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Credit: Unsplash/CC0 Public Domain
Credit: Unsplash/CC0 Public Domain
Taking on the parenting duties of supporting a newborn child is stressful enough even when everything is going well.
But parents living in low-resource settings also have to fight government red tape to stay enrolled in vital food benefit programs, according to a study published in the journal Dec. 26, 2023. In some cases, the stress has a measurable impact on infants’ emotional and behavioral health. JAMA Pediatrics.
Given the importance of the first year of life for overall brain development, addressing food security disruption is an issue that requires rapid intervention, said lead author and clinician in the Department of General and Community Pediatrics. said researcher Chidiogo Anigbo, MD. At Cincinnati Children’s.
“Many studies have linked household food insecurity to negative child mental health conditions such as depression, externalizing and internalizing behaviors, and hyperactivity,” Anigbo says. “However, these studies have focused almost exclusively on children over 9 months of age. To our knowledge, this has been linked to household food insecurity and issues of access to nutrition benefit programs and This is the first study to document an association with behavioral problems over a 6-month period. This finding shows that every month is important at this stage of a child’s development, and that early intervention can have lifelong benefits. This is important because.”
Measurable, predictable and avoidable outcomes
The American Academy of Pediatrics offers many recommendations for preventive screening for children’s physical and mental health. Pediatricians can use blood tests, scanners, and other tools to tell us a lot about an infant’s health, but understanding how the environment affects mental health can be a simple task. It’s not work.
This study conducted regularly during primary care pediatric well visits to identify populations of infants at risk for developing early behavioral problems due to factors such as food insecurity and the impact of public benefit programs. We used two measurement tools: Overall, the study analyzed data on more than 1,500 infants, 90% of whom lived with families who received or were eligible for public health insurance (Medicaid).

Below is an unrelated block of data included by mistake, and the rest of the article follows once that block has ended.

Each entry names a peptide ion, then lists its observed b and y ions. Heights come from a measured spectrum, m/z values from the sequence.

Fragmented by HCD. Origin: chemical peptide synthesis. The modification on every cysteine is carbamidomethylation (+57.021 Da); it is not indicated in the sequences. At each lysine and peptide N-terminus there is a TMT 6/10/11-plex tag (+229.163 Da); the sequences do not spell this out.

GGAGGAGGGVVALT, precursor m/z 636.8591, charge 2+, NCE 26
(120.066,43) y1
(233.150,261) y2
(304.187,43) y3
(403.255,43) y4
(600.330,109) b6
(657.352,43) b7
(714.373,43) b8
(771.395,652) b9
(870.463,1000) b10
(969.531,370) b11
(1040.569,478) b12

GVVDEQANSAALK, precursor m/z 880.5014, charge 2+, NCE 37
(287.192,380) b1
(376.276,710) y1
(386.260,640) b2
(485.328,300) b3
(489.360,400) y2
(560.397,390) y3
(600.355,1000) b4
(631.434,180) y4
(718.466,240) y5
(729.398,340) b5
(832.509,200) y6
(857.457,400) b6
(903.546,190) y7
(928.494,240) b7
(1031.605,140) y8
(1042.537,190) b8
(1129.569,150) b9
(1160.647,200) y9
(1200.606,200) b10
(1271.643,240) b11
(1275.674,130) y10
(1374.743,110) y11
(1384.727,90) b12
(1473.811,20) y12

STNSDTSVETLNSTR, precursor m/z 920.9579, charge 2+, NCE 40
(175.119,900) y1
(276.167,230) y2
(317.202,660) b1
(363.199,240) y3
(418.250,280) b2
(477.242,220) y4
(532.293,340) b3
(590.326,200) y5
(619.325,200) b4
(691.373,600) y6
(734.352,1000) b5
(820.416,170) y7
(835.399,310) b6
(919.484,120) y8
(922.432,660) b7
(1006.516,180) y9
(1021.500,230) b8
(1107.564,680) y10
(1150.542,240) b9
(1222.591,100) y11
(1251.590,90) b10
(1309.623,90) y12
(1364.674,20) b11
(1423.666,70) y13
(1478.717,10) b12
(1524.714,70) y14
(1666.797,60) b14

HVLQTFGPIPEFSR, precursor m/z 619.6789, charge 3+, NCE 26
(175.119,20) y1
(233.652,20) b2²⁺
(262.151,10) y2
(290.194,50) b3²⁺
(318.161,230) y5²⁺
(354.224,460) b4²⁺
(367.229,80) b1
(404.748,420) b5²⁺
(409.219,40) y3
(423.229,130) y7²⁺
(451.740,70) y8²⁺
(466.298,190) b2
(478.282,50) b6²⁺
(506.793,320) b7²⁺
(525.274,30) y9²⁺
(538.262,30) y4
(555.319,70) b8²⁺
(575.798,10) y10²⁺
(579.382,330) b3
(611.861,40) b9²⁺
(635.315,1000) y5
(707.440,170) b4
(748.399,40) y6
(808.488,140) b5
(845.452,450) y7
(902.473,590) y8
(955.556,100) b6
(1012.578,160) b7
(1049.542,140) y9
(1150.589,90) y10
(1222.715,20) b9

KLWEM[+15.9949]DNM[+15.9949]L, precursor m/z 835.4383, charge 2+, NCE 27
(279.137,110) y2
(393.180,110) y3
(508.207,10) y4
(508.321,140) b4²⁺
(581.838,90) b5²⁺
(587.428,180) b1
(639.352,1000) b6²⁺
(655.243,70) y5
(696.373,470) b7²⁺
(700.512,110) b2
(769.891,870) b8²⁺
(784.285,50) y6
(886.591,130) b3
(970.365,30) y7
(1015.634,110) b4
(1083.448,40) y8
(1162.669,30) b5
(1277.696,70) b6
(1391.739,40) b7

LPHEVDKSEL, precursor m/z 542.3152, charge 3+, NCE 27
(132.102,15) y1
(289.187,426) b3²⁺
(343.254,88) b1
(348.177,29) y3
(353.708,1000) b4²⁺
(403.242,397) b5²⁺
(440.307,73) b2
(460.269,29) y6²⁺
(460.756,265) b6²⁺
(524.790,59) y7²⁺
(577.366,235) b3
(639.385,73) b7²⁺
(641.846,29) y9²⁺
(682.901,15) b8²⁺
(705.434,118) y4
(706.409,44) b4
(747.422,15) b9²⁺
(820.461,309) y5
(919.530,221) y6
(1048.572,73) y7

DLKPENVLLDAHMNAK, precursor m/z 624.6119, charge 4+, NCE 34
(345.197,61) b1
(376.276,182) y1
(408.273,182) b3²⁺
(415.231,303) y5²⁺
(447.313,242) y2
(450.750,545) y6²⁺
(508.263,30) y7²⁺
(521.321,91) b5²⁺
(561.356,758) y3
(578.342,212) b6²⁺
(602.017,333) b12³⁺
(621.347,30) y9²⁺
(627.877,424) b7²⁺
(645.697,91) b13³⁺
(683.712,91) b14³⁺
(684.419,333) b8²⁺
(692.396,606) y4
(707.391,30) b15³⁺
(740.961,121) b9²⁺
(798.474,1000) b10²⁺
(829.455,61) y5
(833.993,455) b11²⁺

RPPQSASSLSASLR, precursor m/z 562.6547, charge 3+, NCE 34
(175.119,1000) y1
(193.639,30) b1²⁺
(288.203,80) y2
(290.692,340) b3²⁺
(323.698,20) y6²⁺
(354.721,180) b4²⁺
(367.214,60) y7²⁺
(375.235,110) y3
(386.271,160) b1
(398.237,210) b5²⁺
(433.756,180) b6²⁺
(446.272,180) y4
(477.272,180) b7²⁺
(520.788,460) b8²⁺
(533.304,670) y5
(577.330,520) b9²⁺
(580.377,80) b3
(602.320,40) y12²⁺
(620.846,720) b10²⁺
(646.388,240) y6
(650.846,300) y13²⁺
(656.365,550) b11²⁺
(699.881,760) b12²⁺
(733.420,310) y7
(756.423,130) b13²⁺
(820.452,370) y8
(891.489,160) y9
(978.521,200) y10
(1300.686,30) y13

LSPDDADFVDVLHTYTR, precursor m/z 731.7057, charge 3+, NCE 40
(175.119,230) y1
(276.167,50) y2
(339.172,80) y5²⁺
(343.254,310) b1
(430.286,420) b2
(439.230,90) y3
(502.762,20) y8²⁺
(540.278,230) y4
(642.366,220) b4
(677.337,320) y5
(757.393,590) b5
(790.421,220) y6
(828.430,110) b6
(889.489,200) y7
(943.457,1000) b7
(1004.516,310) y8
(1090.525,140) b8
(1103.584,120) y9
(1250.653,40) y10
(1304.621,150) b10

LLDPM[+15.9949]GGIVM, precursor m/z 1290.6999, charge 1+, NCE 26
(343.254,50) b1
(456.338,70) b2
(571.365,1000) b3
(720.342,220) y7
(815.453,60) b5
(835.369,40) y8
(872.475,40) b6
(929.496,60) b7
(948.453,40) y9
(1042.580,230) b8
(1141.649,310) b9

Researchers began using a screening tool to assess health-related social needs (HRSN) before 4 months of age. They compared that information to another standard tool called the Infant Childhood Symptom Checklist (BPSC), which is given at six months of age.
HRSN data reveals a range of challenges that under-resourced families can face, including challenges meeting basic needs for food, shelter, and safety. However, in this study, researchers found a special correlation between reports of food insecurity and difficulty maintaining benefits and infant behavior measured in more detail at 6 months of age. discovered.
Overall, about 26% of families surveyed reported babies who displayed an unusual amount of behavioral dysfunction, including inflexibility, difficulty with daily routines, and irritability. The more problems reported in the HRSN data, the more problems will be discovered later in the BPSC data.
“Specifically, if two or more problems were identified on the HRSN screen, children were twice as likely to demonstrate behavioral concerns on the BPSC screening test that were severe enough to prompt a clinical review,” Anigbo said. he says.
Early intervention can help
“We already know that food insecurity can increase mental distress, worsen emotions, and weaken attachment between parents and children,” Anigbo says. “Screening tools that can detect these concerns early on give us an opportunity to intervene.”
Pediatricians and primary care clinics have near universal access to infants and are well-positioned to connect families to food pantries and local food banks. Families can also connect with parent support programs, services to help with insurance coverage, and programs such as the Supplemental Nutrition Assistance Program (SNAP) and the Supplemental Nutrition Program for Women, Infants, and Children (WIC).
Anyigbo has already begun work on an online platform and QR code project to help more families speaking different languages overcome the challenges of qualifying for food benefits through the WIC program.
“The idea that we need a support system like this is not new,” Anigbo said. “What is new is evidence of how important addressing food insecurity immediately is for the healthy behavioral development of infants.Challenges in accessing public nutrition benefits such as WIC This is particularly important given continued calls for Congress to fully fund the WIC program. . ”
For more information:
Chidiogo Anyigbo et al., Newborn household health-related social needs and infant behavioral functioning at 6 months of age; JAMA Pediatrics (2023). DOI: 10.1001/jamapediatrics.2023.5721